Capitol Theater

234 N. Main Street,
Delphos, OH 45833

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Additional Info

Styles: Art Deco

Previous Names: Capital Theater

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Capitol Theater

The Capitol Theater was in existence from 1922 until the early 1970’s, when it was purchased and refurbished. Spelling seems to vary between Capitol and Capital, unless there were two theaters with this name in Delphos.

The Capitol Theater was closed in the early-1970’s and was converted into a furniture showroom. They moved out of the building, and by 2007, it was sitting vacant.

Contributed by Ken McIntyre

Recent comments (view all 5 comments)

kencmcintyre
kencmcintyre on February 20, 2007 at 4:09 pm

There is a photo on this page:
http://tinyurl.com/2x353r

And a picture of the theater’s organ on this page:
http://tinyurl.com/2gthrd

LouisRugani
LouisRugani on April 20, 2010 at 5:16 pm

DELPHOS THEATRE NOT INVOLVED IN SUIT FILED (January 6, 1933)
A suit filed in Allen county common pleas court by the R. C. A. Phototone company against Ellsworth mentioned in the Herald Thursday, has no connection with the Capitol Theatre in Delphos, or its owner, F. H. Staup.
The suit concerns R. C. A. Phototone equipment purchased for the
Wauseon theatre which was later sold by Ellsworth and Paul Staup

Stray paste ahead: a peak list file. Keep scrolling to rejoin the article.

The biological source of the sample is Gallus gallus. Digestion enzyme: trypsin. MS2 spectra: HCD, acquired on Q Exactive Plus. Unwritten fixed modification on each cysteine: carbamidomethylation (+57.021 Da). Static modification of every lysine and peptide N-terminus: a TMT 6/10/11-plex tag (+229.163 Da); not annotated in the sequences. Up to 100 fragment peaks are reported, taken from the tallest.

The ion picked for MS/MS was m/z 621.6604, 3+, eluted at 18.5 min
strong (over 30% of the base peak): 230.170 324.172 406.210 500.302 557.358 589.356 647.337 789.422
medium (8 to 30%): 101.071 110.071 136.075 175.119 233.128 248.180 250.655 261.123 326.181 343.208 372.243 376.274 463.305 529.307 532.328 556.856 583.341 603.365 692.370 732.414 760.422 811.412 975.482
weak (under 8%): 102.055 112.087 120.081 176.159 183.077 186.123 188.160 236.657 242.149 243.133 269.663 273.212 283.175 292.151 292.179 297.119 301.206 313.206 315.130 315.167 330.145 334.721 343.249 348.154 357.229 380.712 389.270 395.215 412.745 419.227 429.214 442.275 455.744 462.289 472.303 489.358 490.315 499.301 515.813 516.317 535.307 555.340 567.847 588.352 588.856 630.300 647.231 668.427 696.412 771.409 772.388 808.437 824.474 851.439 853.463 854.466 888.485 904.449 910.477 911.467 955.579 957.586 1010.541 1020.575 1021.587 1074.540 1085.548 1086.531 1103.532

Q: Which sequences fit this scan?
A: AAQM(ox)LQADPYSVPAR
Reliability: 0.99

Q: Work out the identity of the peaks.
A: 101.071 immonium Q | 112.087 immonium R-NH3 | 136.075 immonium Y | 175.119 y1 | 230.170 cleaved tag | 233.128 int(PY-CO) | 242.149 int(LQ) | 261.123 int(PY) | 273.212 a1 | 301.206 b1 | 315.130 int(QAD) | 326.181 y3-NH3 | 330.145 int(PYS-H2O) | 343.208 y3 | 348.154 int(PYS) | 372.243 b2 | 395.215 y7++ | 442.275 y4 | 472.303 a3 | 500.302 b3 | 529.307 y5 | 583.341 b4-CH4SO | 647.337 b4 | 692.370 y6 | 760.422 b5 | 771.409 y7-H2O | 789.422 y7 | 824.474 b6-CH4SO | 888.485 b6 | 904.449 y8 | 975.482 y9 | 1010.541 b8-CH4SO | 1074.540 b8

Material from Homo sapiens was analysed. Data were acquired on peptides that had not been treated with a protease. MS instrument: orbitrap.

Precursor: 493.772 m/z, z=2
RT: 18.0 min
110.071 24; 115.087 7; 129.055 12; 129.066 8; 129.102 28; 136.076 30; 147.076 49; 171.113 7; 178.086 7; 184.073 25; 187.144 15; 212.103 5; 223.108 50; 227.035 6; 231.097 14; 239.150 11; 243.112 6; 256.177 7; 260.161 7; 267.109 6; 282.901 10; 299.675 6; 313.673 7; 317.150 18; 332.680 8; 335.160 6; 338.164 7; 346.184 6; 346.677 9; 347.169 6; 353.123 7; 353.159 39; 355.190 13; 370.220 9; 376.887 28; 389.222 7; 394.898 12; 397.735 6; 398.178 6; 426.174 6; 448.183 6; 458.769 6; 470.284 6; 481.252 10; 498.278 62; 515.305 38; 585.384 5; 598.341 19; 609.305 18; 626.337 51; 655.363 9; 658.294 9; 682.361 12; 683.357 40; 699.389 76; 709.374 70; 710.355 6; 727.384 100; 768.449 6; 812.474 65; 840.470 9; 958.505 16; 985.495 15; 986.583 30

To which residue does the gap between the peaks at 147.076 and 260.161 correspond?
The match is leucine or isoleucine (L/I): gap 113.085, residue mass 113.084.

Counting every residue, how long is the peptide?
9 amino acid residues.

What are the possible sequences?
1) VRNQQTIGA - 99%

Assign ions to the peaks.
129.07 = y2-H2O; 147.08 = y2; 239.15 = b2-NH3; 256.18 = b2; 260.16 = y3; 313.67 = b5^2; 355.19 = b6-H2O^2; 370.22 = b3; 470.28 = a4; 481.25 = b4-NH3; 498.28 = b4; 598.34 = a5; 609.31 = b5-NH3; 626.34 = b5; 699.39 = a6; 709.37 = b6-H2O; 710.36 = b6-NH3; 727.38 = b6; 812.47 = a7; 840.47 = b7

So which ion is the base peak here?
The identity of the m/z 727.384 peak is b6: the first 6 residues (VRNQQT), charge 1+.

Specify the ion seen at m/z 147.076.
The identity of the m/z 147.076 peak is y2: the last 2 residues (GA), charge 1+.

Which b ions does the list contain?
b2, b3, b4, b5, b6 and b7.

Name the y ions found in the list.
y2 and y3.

with the understanding that the purchasers would assume the deferred
obligations, which they have failed to do. The suit has no connection
with the local theatre.

veger7
veger7 on October 16, 2013 at 6:49 pm

Capitol bought by Westrich Furniture in 1975 according to their website. http://www.westrichfurniture.com/aboutus.inc

50sSNIPES
50sSNIPES on June 10, 2021 at 12:30 pm

On the evening of April 21, 1942, the Capitol Theatre is destroyed by 2 fires and an explosion. The Delphos Daily Herald reported that the first fire was caused by the projector which were showing a trailer for Gary Cooper in “Ball of Fire” prior to a double showing of “Bombay Clipper” and “Mr. and Mrs. North”. Which at that time, the screen flashed out when the film suddenly broke and a portion of broken pieces became lodged in the aperture plate of the projector. The intense heat from lamps caused the film to ignite and the fire was immediately transmitted to a reel of films on the rewind table, and the heat from the burning celluloid almost immediately broke the fusible links causing the fireproof doors on the film vault and projection port holes to close automatically. The second blaze was also discovered at the projection room which is used to store 7,000 feet of reel, and was destroyed during the blaze. 6,000 feet of both movies, and 1,000 feet of trailers, advertisements, local merchants, and snipes. The projectors and sound systems were also damaged by the fire. The cause of the blast is unknown, but it blew open the fireproof doors.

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